Granger v. Hobbs et al

Filing 5

ORDER DISMISSING CASE. The Court certifies that an ifp appeal would not be taken in good faith. Signed by Judge D. P. Marshall Jr. on 4/17/13. (kpr)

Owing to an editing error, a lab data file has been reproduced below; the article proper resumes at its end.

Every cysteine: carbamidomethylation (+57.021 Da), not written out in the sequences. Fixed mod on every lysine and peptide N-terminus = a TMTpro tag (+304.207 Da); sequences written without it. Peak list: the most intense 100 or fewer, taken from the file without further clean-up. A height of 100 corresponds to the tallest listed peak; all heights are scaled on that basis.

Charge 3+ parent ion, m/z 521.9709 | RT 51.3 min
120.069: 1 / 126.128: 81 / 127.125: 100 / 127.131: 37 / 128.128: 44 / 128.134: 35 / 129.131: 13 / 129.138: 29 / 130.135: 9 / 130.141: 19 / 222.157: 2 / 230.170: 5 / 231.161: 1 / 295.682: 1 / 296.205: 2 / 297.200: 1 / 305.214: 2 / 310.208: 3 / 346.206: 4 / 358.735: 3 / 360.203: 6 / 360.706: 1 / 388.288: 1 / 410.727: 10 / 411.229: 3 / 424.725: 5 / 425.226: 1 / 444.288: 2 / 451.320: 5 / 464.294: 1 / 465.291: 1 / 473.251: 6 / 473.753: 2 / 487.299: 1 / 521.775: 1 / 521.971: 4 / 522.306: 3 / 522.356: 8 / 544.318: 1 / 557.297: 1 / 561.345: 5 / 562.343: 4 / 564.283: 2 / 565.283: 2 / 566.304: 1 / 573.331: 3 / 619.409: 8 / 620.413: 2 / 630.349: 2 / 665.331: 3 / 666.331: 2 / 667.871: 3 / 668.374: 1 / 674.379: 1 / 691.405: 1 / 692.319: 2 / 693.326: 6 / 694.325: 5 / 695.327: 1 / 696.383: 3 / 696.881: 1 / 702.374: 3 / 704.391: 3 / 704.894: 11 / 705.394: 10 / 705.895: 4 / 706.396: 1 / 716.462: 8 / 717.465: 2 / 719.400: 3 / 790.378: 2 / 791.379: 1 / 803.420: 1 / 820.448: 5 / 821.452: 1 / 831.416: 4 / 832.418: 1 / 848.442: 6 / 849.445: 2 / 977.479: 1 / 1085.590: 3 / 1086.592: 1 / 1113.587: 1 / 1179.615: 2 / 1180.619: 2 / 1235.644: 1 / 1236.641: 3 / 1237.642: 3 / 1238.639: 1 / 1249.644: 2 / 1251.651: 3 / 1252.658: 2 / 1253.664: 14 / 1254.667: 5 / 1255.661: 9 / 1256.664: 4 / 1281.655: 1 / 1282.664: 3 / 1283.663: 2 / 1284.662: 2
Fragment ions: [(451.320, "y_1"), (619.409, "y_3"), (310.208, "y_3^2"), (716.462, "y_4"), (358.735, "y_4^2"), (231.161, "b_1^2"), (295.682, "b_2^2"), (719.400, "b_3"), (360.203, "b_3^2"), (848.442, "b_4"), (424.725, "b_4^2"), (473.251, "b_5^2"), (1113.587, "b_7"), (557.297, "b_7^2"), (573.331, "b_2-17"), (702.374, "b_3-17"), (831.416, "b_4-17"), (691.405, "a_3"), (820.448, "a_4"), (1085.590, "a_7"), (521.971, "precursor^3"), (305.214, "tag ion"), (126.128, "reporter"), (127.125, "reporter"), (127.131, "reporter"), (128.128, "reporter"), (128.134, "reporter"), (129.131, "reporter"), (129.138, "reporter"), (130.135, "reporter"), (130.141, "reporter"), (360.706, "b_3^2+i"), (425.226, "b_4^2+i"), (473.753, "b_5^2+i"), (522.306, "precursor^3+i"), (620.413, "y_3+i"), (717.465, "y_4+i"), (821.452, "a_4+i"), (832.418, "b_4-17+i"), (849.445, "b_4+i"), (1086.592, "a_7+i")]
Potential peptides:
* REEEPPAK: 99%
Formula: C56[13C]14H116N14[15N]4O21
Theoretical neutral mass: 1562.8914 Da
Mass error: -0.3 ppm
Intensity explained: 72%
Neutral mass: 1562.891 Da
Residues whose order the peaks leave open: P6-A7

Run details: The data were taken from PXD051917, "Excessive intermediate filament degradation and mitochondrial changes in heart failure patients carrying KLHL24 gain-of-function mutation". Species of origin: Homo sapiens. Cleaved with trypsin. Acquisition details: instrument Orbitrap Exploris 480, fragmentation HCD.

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IN THE UNITED STATES DISTRICT COURT EASTERN DISTRICT OF ARKANSAS PINE BLUFF DIVISION JONATHAN GRANGER, ADC #104931 PLAINTIFF No. 5:13-cv-83-DPM-JTR v. RAY HOBBS, Director, Arkansas Department of Correction; and JOHN FELTS, Chairman, Arkansas Parole Board DEFENDANTS ORDER 1. Granger is serving a fifty-year sentence in the Arkansas Department of Correction for committing first-degree murder and illegally possessing a firearm. Granger v. Hobbs, 5:11-cv-320-JJV, NQ 6-1 at 29. He has filed this pro se § 1983 action alleging that the Defendants are improperly applying 1995 Ark. Acts 1326 and 1997 Ark. Acts 1197, which require him to complete seventy percent of his fifty-year sentence before being considered for parole or transfer to the Department of Community Corrections. The Court must screen Granger's complaint. 28 U.S.C. § 1915A. 2. Granger says that Acts 1326 and 1197 violate his right to due process. The argument fails because state prisoners do not have a due process right to be released on parole or incarcerated in any particular facility. Greenholtz v. Inmates of the Nebraska Penal and Correctional Complex, 442 U.S. 1, 9-11 (1979); Meachum v. Fano, 427 U.S. 215,225 (1976); Persechini v. Callaway, 651 F.3d 802, 808 (8th Cir. 2011); Rouse v. Benson, 193 F.3d 936, 940 (8th Cir. 1999). His due process claim is therefore dismissed with prejudice. 3. Granger also alleges that using Act 1326 or 1197 to determine his transfer eligibility date violates the ex post facto clause. That argument is legally flawed because Granger concedes that Acts 1326 and 1197 went into effect on 1 July 1995 and 1 August 1997, before he committed his crimes on 7 October 1997. Garner v. Jones, 529 U.S. 244,249-50 (2000); U.S. v. Mueller, 661 F.3d 338, 345-46 (8th Cir. 2011). His federal ex post facto claim is therefore dismissed with prejudice. 4. Finally, Granger argues that Acts 1326 and 1197 violate several provisions of the Arkansas Constitution and that Defendants are applying the wrong version of Arkansas law to him. Both of those arguments, however, are matters of state law that cannot be asserted through§ 1983. "[A] violation of state law, without more, does not state a claim under the federal Constitution or 42 U.S. C.§ 1983." Bagley v. Rogerson, 5 F.3d 325, 328 (8th Cir. 1993). The Court declines to exercise supplemental jurisdiction over those -2- state law claims, which are dismissed without prejudice. See 28 U.S.C. § 1367(c)(3); Gibson v. Weber, 433 F.3d 642, 647 (8th Cir. 2006). *** Granger's complaint is dismissed. The Court certifies that an in forma pauperis appeal from this Order and related Judgment would not be taken in good faith. 28 U.S.C. § 1915(a)(3). So Ordered. 17 -3- Ard }.0/3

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